(Updates with analyst’s comments in fourth paragraph.)
Feb. 6 (Bloomberg) -- Chile’s economy expanded in December at its fastest pace in 17 months on gains in retailing, mining and communications, reducing the likelihood that policy makers will repeat their January interest rate cut next week.
The economy climbed 1.3 percent from the previous month on a seasonally adjusted basis, the biggest gain since July 2010, the central bank said on its website today. From the previous year, the economy grew 5.3 percent, exceeding the 3.9 percent median estimate made by 15 economists surveyed by Bloomberg.
December’s figure brought year-on-year growth in the fourth quarter to 4.2 percent, compared with 4.8 percent in the previous three months. Chile’s economy may not be slowing at a pace that would justify new monetary stimulus this month following January’s quarter-point cut, Banco Bilbao Vizcaya Argentaria SA economist Alejandro Puente said.
“We forecast a pause as the central bank waits to see if there effectively is an impact from the international situation, which so far hasn’t manifested itself,” he said by telephone from Santiago. “It’s not unusual to have negative price data in January, so any positive data this week will reinforce thinking the central bank should pause.”
Consumer prices will rise 0.1 percent in January from the previous month, according to the median estimate of 59 traders and investors survey by the central bank on Jan. 24. The National Statistics Institute publishes its January consumer price report on Feb. 8.
Traders in the central bank poll forecast the central bank will leave its key rate at 5 percent on Feb. 14 before cutting it to 4.5 percent by May. Policy makers reduced the rate last month for the first time in more than two years after forecasting in December that growth in the world’s largest copper producer would slow on weaker export gains.
Chile’s economy, which the bank estimates will expand 3.75 percent to 4.75 percent this year, grew 6.3 percent in 2011, the fastest pace since 1997, according to calculations made by Bloomberg based on preliminary central bank data.
“Our economy is moving gradually toward less expansive rates even as spending data still show major growth,” bank President Rodrigo Vergara told Senators on Jan. 31. “Clearly there are differences between sectors. In some industrial areas, especially those dedicated to exports, it’s noticeable there’s less vigor.”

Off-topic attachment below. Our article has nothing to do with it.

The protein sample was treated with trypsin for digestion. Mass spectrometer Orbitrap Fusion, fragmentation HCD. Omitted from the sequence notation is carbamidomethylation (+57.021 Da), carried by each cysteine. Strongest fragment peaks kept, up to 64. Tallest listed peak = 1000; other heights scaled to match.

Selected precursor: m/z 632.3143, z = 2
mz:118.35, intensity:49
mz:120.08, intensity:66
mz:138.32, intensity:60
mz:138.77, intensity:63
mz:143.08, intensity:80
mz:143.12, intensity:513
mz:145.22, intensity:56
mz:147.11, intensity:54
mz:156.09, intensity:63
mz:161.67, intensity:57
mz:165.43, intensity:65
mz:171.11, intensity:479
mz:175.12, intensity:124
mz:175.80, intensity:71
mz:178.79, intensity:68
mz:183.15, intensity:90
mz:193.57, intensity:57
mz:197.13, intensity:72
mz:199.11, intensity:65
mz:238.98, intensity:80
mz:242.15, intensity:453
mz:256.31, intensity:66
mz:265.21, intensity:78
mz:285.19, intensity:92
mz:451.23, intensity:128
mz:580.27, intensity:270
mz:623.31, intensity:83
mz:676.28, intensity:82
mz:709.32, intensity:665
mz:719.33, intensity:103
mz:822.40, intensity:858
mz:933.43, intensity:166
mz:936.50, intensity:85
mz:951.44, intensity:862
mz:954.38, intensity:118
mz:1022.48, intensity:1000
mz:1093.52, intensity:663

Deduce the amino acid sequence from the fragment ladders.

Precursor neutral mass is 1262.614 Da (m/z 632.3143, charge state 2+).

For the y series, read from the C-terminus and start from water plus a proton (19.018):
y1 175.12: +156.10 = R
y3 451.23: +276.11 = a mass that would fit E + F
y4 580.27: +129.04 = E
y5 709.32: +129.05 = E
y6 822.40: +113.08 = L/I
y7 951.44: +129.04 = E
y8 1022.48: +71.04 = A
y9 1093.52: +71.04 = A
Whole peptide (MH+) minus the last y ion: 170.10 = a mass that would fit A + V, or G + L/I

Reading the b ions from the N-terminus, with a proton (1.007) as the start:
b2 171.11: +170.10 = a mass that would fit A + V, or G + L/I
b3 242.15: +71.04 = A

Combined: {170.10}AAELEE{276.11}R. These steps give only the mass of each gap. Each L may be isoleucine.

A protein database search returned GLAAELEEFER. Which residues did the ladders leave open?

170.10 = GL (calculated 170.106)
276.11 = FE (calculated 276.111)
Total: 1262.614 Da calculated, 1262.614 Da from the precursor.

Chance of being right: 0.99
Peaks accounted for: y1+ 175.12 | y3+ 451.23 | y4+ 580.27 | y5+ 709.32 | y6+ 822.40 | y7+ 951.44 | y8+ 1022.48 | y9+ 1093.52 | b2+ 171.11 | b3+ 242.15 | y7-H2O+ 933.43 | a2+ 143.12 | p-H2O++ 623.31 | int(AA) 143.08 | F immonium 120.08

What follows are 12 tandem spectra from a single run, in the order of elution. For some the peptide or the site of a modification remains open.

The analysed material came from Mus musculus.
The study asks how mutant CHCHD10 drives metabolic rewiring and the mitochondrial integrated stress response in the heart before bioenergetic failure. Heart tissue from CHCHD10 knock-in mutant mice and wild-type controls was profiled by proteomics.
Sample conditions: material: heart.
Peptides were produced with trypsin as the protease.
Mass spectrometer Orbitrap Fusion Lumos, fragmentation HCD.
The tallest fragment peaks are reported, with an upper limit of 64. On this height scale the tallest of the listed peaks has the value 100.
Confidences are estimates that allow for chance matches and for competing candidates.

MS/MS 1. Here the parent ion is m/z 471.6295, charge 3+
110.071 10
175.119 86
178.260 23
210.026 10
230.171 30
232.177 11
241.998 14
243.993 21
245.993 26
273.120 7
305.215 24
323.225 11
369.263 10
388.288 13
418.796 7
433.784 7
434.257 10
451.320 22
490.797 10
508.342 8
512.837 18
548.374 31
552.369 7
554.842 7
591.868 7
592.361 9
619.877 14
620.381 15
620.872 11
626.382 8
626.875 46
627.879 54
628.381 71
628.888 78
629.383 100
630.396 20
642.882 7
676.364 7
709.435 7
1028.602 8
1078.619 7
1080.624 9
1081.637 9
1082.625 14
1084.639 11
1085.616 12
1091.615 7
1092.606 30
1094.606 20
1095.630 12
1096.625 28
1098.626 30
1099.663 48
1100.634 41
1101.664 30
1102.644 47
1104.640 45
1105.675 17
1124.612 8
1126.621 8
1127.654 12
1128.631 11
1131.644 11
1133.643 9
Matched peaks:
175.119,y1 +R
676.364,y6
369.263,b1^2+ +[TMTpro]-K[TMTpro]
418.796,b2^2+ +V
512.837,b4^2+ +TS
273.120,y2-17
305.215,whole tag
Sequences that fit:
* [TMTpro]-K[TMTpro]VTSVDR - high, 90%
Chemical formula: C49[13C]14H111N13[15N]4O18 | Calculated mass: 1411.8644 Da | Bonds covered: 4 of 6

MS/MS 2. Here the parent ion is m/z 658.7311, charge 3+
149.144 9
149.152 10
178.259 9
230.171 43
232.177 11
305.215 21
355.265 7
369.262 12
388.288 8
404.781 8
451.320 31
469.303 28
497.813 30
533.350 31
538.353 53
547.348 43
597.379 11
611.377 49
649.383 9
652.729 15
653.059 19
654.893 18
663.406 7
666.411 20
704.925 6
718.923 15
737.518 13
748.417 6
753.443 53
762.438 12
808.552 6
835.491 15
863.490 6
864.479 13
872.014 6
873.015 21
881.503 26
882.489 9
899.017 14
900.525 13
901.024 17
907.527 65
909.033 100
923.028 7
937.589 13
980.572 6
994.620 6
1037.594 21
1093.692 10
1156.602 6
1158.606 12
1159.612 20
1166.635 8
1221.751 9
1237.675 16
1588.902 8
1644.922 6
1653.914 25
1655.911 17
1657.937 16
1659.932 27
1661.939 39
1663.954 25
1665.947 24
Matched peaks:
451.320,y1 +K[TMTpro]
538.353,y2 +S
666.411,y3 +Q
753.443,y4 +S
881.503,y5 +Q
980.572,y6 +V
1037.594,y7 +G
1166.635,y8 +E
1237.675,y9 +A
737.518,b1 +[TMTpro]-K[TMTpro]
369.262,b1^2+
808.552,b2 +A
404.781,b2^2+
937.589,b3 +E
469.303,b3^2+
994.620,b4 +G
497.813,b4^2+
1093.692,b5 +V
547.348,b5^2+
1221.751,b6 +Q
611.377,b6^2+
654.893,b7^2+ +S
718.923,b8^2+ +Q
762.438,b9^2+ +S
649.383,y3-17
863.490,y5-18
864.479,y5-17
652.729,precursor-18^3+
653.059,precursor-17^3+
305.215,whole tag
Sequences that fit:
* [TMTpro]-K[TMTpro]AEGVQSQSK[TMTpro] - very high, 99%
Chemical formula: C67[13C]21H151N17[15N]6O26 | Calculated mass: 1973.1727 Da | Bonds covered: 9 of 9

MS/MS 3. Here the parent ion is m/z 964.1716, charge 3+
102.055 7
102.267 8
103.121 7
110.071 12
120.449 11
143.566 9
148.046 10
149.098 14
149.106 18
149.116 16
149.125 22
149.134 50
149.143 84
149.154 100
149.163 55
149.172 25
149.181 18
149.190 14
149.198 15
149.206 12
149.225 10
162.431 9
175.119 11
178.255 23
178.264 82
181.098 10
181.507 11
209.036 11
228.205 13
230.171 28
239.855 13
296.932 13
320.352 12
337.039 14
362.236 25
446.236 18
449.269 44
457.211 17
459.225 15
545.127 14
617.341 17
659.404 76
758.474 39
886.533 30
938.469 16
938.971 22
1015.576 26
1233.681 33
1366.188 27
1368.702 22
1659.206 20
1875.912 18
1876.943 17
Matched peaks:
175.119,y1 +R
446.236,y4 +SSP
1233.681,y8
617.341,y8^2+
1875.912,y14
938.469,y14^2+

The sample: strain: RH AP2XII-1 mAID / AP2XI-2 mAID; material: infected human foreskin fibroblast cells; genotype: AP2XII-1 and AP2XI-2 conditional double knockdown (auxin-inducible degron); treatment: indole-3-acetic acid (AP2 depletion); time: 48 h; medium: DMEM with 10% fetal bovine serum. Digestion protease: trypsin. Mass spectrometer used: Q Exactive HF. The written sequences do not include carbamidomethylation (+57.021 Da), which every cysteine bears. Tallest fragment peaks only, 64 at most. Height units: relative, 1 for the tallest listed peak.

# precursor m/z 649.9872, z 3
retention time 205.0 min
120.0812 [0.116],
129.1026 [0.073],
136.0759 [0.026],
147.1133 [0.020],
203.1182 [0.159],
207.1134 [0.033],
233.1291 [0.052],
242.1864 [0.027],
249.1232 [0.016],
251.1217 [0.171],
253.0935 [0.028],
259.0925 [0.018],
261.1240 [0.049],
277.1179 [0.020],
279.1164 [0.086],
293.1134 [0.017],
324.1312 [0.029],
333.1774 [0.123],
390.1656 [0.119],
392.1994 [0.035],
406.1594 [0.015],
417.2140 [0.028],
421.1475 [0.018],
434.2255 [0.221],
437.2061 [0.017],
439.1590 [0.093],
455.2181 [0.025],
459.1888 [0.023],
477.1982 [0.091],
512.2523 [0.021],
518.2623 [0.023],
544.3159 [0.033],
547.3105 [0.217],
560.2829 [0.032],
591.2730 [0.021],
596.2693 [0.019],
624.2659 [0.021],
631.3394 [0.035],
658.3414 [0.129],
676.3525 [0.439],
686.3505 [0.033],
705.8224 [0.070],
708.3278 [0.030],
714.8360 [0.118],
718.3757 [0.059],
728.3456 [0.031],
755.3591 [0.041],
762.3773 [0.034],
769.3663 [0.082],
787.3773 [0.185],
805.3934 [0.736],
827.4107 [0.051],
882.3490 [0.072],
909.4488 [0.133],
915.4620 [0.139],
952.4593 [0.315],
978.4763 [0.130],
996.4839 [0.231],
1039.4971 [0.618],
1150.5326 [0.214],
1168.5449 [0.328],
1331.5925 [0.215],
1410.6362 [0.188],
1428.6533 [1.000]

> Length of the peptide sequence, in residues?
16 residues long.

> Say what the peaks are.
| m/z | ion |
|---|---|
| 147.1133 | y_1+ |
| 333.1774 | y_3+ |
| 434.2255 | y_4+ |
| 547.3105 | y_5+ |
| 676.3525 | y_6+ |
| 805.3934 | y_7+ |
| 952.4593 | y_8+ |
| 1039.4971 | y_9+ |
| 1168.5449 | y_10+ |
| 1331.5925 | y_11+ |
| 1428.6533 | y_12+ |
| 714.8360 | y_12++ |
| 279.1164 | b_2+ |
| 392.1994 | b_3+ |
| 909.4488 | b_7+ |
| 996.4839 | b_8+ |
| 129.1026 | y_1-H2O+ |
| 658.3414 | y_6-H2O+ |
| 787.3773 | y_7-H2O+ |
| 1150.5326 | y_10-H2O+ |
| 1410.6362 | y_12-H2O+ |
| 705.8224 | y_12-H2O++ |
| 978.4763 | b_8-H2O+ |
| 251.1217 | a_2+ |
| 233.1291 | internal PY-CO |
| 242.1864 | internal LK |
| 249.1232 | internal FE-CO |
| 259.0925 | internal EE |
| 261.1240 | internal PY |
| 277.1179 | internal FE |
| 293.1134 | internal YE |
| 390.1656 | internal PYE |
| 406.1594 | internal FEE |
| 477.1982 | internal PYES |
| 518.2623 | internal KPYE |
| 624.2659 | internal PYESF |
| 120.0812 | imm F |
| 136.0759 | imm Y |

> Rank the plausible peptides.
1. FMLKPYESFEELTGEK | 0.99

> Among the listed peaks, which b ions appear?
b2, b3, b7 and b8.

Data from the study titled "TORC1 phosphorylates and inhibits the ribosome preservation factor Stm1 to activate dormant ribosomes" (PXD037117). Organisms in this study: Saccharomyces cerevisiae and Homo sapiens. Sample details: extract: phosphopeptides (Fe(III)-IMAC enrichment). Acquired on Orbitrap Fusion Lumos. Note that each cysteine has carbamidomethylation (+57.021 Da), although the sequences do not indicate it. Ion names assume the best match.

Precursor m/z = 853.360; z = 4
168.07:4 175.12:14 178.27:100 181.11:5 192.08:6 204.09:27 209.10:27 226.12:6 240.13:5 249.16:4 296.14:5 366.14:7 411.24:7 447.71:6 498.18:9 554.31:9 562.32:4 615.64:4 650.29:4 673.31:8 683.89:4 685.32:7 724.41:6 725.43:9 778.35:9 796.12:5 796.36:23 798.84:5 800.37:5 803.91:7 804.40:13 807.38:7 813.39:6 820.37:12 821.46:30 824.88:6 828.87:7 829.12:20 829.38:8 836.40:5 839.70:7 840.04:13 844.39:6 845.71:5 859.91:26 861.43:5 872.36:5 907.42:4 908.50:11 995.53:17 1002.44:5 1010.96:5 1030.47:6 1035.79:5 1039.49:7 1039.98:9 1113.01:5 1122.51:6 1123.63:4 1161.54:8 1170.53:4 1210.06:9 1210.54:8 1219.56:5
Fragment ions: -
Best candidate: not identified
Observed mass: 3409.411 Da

Since Vergara spoke, Chile’s government raised its forecast for average copper prices in 2012 to $3.85 a pound from $3.50 because of increased demand from China. Copper fell 1.2 percent to $3.852 a pound at 9:56 a.m. Santiago time from Friday.
As a result of the improved economic outlook, including last week’s faster-than-forecast gain in retail sales and an unexpected drop in unemployment, Chile’s government may not need to implement a contingency plan to boost investment and employment this year, acting Finance Minister Julio Dittborn said last week.
“The country truly is showing great capacity to grow,” he told reporters in Valparaiso before meeting with senators. “Obviously, things could change.”
Industrial production grew 5.4 percent last year, about half as fast as retail sales, according to the statistics institute. Retail revenue growth will decelerate to about 5 percent to 6 percent in 2012, the Chilean Chamber of Commerce, known as CNC, said in a Jan. 26 report.
To be sure, Chile’s economy may slow more than estimated if the European sovereign-debt crisis deteriorates further, Vergara said on Jan. 31.
“Major risks persist,” he said during a Senate session on the global economic slowdown. “Among these risks are the possibility that new episodes of international financial volatility end up affecting the expectations of players, global demand and international credit.”
The peso fell 0.3 percent to 480.05 per U.S. dollar at 10:16 a.m. today.
--With assistance from Dominic Carey in Sao Paulo, Sebastian Boyd, Matthew Craze, Javiera Baeza and James Attwood in Santiago and Kristy Scheuble in Washington. Editors: Philip Sanders, Richard Jarvie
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